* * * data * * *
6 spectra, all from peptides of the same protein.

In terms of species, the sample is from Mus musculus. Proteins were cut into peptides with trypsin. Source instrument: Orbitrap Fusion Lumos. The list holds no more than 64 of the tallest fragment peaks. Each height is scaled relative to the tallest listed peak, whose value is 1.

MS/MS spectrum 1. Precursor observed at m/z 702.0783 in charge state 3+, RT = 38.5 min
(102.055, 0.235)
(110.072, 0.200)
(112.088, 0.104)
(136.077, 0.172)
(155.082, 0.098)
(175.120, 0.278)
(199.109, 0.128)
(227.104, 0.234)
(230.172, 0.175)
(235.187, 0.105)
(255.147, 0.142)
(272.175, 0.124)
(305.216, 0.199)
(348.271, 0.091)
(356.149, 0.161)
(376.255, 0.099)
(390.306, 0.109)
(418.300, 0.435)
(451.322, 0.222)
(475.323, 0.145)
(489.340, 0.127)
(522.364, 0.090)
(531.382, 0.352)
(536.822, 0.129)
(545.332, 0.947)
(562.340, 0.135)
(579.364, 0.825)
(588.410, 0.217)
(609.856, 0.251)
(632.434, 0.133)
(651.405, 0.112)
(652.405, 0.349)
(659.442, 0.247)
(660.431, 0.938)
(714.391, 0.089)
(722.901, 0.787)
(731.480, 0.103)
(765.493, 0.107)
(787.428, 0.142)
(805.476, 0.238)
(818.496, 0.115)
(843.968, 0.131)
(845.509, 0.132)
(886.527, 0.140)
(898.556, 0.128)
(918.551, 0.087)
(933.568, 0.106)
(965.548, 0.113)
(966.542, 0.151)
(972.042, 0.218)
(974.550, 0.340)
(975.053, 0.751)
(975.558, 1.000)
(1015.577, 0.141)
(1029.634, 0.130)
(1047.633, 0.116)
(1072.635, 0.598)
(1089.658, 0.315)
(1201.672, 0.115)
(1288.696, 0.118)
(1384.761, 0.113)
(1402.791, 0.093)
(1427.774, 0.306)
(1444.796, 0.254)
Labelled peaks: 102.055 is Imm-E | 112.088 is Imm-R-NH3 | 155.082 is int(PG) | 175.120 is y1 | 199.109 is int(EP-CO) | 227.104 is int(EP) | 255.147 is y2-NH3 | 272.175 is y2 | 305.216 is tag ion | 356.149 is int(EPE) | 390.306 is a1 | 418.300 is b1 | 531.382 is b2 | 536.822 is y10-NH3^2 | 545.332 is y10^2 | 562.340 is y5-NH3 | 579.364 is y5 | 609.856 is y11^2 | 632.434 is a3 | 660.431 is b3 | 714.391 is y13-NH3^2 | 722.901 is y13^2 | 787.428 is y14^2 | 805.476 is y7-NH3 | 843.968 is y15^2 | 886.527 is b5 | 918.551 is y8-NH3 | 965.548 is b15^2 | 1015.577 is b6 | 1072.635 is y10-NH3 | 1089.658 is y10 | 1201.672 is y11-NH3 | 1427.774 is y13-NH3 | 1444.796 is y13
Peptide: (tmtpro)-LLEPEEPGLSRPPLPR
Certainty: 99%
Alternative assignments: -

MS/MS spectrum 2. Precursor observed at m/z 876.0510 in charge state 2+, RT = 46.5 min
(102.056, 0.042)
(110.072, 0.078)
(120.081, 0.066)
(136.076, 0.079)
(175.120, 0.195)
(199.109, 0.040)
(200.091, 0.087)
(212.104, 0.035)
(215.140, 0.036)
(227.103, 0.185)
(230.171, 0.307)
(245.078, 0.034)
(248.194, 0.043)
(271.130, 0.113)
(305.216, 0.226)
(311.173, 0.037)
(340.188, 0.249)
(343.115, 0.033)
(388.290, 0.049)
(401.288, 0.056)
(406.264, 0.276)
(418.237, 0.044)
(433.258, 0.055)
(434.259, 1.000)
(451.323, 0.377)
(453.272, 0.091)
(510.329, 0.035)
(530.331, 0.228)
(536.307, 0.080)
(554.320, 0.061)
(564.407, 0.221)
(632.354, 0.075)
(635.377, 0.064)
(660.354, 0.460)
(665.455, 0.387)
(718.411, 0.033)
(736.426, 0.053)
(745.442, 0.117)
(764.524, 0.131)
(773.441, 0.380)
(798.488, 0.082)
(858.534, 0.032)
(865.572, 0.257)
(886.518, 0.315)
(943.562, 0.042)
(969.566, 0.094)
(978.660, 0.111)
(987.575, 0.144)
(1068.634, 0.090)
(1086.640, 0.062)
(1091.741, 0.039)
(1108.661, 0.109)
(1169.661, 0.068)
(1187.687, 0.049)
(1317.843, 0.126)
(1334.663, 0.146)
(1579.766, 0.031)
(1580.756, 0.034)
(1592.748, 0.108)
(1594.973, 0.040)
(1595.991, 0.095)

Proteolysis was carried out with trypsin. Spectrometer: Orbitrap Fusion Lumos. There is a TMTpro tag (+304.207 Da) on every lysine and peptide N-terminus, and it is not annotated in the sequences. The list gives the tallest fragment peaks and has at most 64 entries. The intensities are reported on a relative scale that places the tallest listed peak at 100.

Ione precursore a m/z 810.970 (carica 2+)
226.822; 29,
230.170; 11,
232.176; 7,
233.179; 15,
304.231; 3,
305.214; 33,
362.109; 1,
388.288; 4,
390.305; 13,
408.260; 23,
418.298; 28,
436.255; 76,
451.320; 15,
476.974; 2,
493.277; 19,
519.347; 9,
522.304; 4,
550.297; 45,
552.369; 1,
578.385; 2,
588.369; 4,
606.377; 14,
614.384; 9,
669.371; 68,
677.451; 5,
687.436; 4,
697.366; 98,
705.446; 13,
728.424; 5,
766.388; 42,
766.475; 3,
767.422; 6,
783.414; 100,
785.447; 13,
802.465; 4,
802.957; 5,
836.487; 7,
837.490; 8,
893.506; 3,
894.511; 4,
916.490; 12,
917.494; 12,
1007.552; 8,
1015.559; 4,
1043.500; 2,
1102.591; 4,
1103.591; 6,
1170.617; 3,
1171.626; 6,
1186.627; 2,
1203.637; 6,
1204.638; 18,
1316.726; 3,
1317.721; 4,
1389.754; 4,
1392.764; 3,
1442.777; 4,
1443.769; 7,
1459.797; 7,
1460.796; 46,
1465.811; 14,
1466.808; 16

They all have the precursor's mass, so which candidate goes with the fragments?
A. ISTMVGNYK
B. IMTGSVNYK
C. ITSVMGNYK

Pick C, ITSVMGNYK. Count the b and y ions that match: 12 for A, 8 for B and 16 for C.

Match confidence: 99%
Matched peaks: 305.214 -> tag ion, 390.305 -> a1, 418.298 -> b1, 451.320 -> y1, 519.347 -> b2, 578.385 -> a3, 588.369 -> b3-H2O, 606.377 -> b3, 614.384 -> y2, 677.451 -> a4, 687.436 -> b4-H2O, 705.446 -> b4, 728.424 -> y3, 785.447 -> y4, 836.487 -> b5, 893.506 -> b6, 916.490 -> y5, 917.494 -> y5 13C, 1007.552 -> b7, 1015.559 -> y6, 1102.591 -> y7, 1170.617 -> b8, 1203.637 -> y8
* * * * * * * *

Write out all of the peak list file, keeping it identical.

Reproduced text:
6 spectra, all from peptides of the same protein.

In terms of species, the sample is from Mus musculus. Proteins were cut into peptides with trypsin. Source instrument: Orbitrap Fusion Lumos. The list holds no more than 64 of the tallest fragment peaks. Each height is scaled relative to the tallest listed peak, whose value is 1.

MS/MS spectrum 1. Precursor observed at m/z 702.0783 in charge state 3+, RT = 38.5 min
(102.055, 0.235)
(110.072, 0.200)
(112.088, 0.104)
(136.077, 0.172)
(155.082, 0.098)
(175.120, 0.278)
(199.109, 0.128)
(227.104, 0.234)
(230.172, 0.175)
(235.187, 0.105)
(255.147, 0.142)
(272.175, 0.124)
(305.216, 0.199)
(348.271, 0.091)
(356.149, 0.161)
(376.255, 0.099)
(390.306, 0.109)
(418.300, 0.435)
(451.322, 0.222)
(475.323, 0.145)
(489.340, 0.127)
(522.364, 0.090)
(531.382, 0.352)
(536.822, 0.129)
(545.332, 0.947)
(562.340, 0.135)
(579.364, 0.825)
(588.410, 0.217)
(609.856, 0.251)
(632.434, 0.133)
(651.405, 0.112)
(652.405, 0.349)
(659.442, 0.247)
(660.431, 0.938)
(714.391, 0.089)
(722.901, 0.787)
(731.480, 0.103)
(765.493, 0.107)
(787.428, 0.142)
(805.476, 0.238)
(818.496, 0.115)
(843.968, 0.131)
(845.509, 0.132)
(886.527, 0.140)
(898.556, 0.128)
(918.551, 0.087)
(933.568, 0.106)
(965.548, 0.113)
(966.542, 0.151)
(972.042, 0.218)
(974.550, 0.340)
(975.053, 0.751)
(975.558, 1.000)
(1015.577, 0.141)
(1029.634, 0.130)
(1047.633, 0.116)
(1072.635, 0.598)
(1089.658, 0.315)
(1201.672, 0.115)
(1288.696, 0.118)
(1384.761, 0.113)
(1402.791, 0.093)
(1427.774, 0.306)
(1444.796, 0.254)
Labelled peaks: 102.055 is Imm-E | 112.088 is Imm-R-NH3 | 155.082 is int(PG) | 175.120 is y1 | 199.109 is int(EP-CO) | 227.104 is int(EP) | 255.147 is y2-NH3 | 272.175 is y2 | 305.216 is tag ion | 356.149 is int(EPE) | 390.306 is a1 | 418.300 is b1 | 531.382 is b2 | 536.822 is y10-NH3^2 | 545.332 is y10^2 | 562.340 is y5-NH3 | 579.364 is y5 | 609.856 is y11^2 | 632.434 is a3 | 660.431 is b3 | 714.391 is y13-NH3^2 | 722.901 is y13^2 | 787.428 is y14^2 | 805.476 is y7-NH3 | 843.968 is y15^2 | 886.527 is b5 | 918.551 is y8-NH3 | 965.548 is b15^2 | 1015.577 is b6 | 1072.635 is y10-NH3 | 1089.658 is y10 | 1201.672 is y11-NH3 | 1427.774 is y13-NH3 | 1444.796 is y13
Peptide: (tmtpro)-LLEPEEPGLSRPPLPR
Certainty: 99%
Alternative assignments: -

MS/MS spectrum 2. Precursor observed at m/z 876.0510 in charge state 2+, RT = 46.5 min
(102.056, 0.042)
(110.072, 0.078)
(120.081, 0.066)
(136.076, 0.079)
(175.120, 0.195)
(199.109, 0.040)
(200.091, 0.087)
(212.104, 0.035)
(215.140, 0.036)
(227.103, 0.185)
(230.171, 0.307)
(245.078, 0.034)
(248.194, 0.043)
(271.130, 0.113)
(305.216, 0.226)
(311.173, 0.037)
(340.188, 0.249)
(343.115, 0.033)
(388.290, 0.049)
(401.288, 0.056)
(406.264, 0.276)
(418.237, 0.044)
(433.258, 0.055)
(434.259, 1.000)
(451.323, 0.377)
(453.272, 0.091)
(510.329, 0.035)
(530.331, 0.228)
(536.307, 0.080)
(554.320, 0.061)
(564.407, 0.221)
(632.354, 0.075)
(635.377, 0.064)
(660.354, 0.460)
(665.455, 0.387)
(718.411, 0.033)
(736.426, 0.053)
(745.442, 0.117)
(764.524, 0.131)
(773.441, 0.380)
(798.488, 0.082)
(858.534, 0.032)
(865.572, 0.257)
(886.518, 0.315)
(943.562, 0.042)
(969.566, 0.094)
(978.660, 0.111)
(987.575, 0.144)
(1068.634, 0.090)
(1086.640, 0.062)
(1091.741, 0.039)
(1108.661, 0.109)
(1169.661, 0.068)
(1187.687, 0.049)
(1317.843, 0.126)
(1334.663, 0.146)
(1579.766, 0.031)
(1580.756, 0.034)
(1592.748, 0.108)
(1594.973, 0.040)
(1595.991, 0.095)

Proteolysis was carried out with trypsin. Spectrometer: Orbitrap Fusion Lumos. There is a TMTpro tag (+304.207 Da) on every lysine and peptide N-terminus, and it is not annotated in the sequences. The list gives the tallest fragment peaks and has at most 64 entries. The intensities are reported on a relative scale that places the tallest listed peak at 100.

Ione precursore a m/z 810.970 (carica 2+)
226.822; 29,
230.170; 11,
232.176; 7,
233.179; 15,
304.231; 3,
305.214; 33,
362.109; 1,
388.288; 4,
390.305; 13,
408.260; 23,
418.298; 28,
436.255; 76,
451.320; 15,
476.974; 2,
493.277; 19,
519.347; 9,
522.304; 4,
550.297; 45,
552.369; 1,
578.385; 2,
588.369; 4,
606.377; 14,
614.384; 9,
669.371; 68,
677.451; 5,
687.436; 4,
697.366; 98,
705.446; 13,
728.424; 5,
766.388; 42,
766.475; 3,
767.422; 6,
783.414; 100,
785.447; 13,
802.465; 4,
802.957; 5,
836.487; 7,
837.490; 8,
893.506; 3,
894.511; 4,
916.490; 12,
917.494; 12,
1007.552; 8,
1015.559; 4,
1043.500; 2,
1102.591; 4,
1103.591; 6,
1170.617; 3,
1171.626; 6,
1186.627; 2,
1203.637; 6,
1204.638; 18,
1316.726; 3,
1317.721; 4,
1389.754; 4,
1392.764; 3,
1442.777; 4,
1443.769; 7,
1459.797; 7,
1460.796; 46,
1465.811; 14,
1466.808; 16

They all have the precursor's mass, so which candidate goes with the fragments?
A. ISTMVGNYK
B. IMTGSVNYK
C. ITSVMGNYK

Pick C, ITSVMGNYK. Count the b and y ions that match: 12 for A, 8 for B and 16 for C.

Match confidence: 99%
Matched peaks: 305.214 -> tag ion, 390.305 -> a1, 418.298 -> b1, 451.320 -> y1, 519.347 -> b2, 578.385 -> a3, 588.369 -> b3-H2O, 606.377 -> b3, 614.384 -> y2, 677.451 -> a4, 687.436 -> b4-H2O, 705.446 -> b4, 728.424 -> y3, 785.447 -> y4, 836.487 -> b5, 893.506 -> b6, 916.490 -> y5, 917.494 -> y5 13C, 1007.552 -> b7, 1015.559 -> y6, 1102.591 -> y7, 1170.617 -> b8, 1203.637 -> y8